"Sedona Moonrise Glow" - The Sedona landscape glows after sunset as the moon rises above Lee Mountain
Stephen Girimont

Stephen Girimont

Owner, The Intimate Landscape, Fine Art Prints

Return to Sedona: Day Four

Wild coyotes force me to change my sunrise plans, but the sunset went exactly as predicted.

Day four of my return to Sedona began with a serious miscalculation. For some reason, I thought the sunrise was going to be an hour earlier than it was so I found myself sitting in my car in the dark with time to kill. I was parked at the first of two parking areas that gave access to a set of trails in southern Sedona. Since I had coffee and a book with me (on my phone), I decided to simply occupy my time by reading rather than head back to the hotel.

About 10 minutes into my reading, I heard the sound of a coyote howling off in the distance. It sounded far enough away to be of no consequence, so I didn’t really give it any further thought.

As soon as I could make out that the sky was beginning to get brighter, I got out of the car and popped the trunk to retrieve my camera gear.

That was when the coyotes attacked.

Well, OK, maybe “attacked” is too strong a word. “Scared the living crap out of me by howling and barking and generally making a ruckus all around me” is kind of long and wordy, but that’s what happened.

I swear these coyotes decided, when I pulled up in the parking lot, to surround me and see if they could make me stain my britches. That must have been what that one coyote howling in the distance was saying. “Hey guys! Let’s make this chump poop his pants!”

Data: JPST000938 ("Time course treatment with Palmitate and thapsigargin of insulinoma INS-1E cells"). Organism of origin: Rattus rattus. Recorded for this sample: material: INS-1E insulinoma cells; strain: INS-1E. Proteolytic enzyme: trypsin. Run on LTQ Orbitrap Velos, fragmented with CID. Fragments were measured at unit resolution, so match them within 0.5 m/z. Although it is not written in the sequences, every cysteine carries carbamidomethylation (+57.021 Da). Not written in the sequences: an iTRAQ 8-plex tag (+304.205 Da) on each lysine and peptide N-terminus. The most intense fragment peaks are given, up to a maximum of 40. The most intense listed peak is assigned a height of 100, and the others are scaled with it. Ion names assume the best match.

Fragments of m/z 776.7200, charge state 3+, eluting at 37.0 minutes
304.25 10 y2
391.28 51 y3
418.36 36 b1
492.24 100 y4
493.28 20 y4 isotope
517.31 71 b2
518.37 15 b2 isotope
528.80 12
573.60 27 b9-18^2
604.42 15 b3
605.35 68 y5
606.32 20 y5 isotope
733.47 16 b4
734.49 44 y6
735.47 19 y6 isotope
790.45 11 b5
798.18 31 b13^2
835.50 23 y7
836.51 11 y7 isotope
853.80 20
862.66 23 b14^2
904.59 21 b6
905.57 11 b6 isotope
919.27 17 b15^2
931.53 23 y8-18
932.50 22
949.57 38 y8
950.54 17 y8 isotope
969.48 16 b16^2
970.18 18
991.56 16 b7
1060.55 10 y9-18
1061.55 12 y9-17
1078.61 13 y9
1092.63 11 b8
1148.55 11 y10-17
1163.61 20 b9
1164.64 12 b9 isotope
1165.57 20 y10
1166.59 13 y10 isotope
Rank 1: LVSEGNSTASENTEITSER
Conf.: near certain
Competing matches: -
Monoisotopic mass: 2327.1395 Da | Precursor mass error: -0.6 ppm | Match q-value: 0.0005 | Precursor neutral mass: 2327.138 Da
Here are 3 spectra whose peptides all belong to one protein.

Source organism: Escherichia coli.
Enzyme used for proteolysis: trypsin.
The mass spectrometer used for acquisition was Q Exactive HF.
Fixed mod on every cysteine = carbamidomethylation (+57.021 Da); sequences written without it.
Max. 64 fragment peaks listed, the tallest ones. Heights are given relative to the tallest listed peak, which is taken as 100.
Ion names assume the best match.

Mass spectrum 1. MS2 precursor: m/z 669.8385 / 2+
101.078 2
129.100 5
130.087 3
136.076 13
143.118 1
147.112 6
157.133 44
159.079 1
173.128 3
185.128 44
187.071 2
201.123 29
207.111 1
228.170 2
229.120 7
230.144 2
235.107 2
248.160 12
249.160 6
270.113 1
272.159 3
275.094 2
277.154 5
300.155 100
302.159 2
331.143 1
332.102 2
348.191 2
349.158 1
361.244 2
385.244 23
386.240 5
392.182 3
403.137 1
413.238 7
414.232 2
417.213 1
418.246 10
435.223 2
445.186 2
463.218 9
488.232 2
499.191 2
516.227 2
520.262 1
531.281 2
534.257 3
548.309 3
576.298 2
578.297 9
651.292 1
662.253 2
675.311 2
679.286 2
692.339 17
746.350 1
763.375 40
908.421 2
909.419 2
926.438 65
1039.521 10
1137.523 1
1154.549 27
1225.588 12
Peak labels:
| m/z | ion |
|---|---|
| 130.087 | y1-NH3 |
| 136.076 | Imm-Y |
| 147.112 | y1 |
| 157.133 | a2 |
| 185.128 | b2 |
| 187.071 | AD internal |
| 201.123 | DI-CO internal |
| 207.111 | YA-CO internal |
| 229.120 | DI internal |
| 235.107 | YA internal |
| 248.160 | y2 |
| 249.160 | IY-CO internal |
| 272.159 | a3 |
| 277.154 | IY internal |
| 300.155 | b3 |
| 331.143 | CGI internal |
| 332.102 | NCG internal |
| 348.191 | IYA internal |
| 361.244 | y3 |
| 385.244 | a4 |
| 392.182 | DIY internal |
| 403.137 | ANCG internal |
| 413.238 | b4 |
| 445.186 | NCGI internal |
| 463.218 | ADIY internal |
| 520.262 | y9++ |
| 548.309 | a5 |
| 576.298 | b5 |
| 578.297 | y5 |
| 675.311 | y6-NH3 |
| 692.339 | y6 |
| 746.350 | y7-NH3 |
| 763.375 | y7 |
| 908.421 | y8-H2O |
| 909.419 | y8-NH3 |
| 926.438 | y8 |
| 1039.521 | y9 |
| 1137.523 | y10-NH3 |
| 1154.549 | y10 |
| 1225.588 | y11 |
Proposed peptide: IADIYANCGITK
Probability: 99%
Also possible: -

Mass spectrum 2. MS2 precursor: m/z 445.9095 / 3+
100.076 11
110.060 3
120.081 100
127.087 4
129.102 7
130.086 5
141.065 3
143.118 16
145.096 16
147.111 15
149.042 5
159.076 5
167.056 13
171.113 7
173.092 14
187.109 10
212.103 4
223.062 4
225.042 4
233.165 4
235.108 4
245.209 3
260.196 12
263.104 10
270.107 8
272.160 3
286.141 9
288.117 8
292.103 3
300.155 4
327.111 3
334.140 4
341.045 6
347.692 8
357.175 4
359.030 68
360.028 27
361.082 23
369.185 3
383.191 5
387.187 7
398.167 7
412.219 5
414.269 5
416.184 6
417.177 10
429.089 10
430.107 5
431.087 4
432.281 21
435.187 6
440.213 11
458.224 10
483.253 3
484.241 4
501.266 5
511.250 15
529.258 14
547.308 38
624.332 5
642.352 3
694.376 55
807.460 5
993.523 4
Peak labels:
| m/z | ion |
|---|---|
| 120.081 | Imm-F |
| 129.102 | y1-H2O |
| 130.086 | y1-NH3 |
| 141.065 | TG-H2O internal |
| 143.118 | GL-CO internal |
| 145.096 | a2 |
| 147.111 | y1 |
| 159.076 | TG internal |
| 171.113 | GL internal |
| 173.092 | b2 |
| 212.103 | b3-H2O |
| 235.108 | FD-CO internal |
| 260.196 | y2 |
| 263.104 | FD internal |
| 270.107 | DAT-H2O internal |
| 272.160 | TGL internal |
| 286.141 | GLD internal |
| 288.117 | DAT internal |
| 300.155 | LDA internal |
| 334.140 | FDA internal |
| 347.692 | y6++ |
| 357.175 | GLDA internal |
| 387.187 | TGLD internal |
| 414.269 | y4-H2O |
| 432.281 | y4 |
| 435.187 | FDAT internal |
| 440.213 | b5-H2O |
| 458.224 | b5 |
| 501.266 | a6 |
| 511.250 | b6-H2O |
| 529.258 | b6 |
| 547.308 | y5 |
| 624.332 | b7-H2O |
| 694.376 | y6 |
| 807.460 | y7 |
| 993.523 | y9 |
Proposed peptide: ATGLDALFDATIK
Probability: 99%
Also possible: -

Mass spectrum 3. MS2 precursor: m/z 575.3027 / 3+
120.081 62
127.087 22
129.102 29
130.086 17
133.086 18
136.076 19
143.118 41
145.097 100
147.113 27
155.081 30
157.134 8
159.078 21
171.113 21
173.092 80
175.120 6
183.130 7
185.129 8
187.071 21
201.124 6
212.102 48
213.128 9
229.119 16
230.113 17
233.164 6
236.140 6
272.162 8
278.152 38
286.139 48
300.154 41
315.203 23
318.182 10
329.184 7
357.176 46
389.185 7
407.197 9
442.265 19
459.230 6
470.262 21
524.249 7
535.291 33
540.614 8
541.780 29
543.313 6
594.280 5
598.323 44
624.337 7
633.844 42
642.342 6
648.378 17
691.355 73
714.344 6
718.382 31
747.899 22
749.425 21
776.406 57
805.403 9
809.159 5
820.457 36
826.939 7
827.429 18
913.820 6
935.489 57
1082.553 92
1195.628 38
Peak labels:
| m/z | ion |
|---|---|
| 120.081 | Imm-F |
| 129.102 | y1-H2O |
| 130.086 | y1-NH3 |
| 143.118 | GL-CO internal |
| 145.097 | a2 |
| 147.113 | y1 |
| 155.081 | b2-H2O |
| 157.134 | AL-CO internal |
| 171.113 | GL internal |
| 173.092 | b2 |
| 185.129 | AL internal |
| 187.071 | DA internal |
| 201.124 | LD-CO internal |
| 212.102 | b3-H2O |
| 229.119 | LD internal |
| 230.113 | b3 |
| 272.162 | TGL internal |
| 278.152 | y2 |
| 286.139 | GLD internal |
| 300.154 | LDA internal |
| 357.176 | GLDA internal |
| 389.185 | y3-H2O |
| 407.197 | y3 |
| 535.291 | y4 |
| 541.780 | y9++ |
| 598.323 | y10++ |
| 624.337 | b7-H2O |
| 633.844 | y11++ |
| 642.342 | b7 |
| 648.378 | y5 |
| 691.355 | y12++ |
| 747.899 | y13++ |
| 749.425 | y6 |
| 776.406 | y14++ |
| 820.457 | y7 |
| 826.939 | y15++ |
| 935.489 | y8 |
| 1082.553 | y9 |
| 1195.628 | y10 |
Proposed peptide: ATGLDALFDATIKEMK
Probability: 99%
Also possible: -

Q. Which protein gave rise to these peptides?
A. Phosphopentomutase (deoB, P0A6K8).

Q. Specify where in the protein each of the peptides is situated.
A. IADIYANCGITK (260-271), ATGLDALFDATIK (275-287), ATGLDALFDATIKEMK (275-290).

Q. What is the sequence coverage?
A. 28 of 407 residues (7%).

While I didn’t end up in need of emergency laundry services, I was pretty gosh darn startled to put it mildly. As I swung my head around, my headlight was catching the glowing eyes of what seemed to be at least a dozen coyotes in the dark pretty much completely surrounding me.

“Hot Flying Salt!” were not the words that came out of my mouth, but what did come out began with those letters. Discretion being the better part of valor, I slammed the lid of the car trunk closed, jumped back into the driver’s seat and proceeded with all the bravery I could muster to hightail it the heck out of there. I figured a mile of distance between me and my erstwhile canine companions might be enough, so I headed up the road to the second parking area for the same set of trails I was planning to hike.

But now I was facing a bit of a problem: my plans for my sunrise image were well and truly trashed and the sun was quickly approaching the eastern horizon.  I didn’t have much time at all to try to figure something out in the dark. I knew there were rocky cliffs to my left and right and it would be the ones to the right that would be lit by the sunrise. From previous trips to Sedona, I knew just enough about my location to know which trail led up-hill and hopefully to an opening in the landscape to give me a view of those cliffs.

In the gloom before sunrise, not even yet twilight, I was able to make out just such an opening as I was hiking up the trail and I decided to set up my gear to see what I could capture. The fact that I can shoot long-exposure images in the dark gives me the chance to see if I’m in a good location or not before I can determine that with my own eyes. That test image I created has now become the second image in my “Twilight Sedona” series:

"Twilight Sedona #2" - Cliffs above the Yavapai Trail in Sedona in early morning twilight.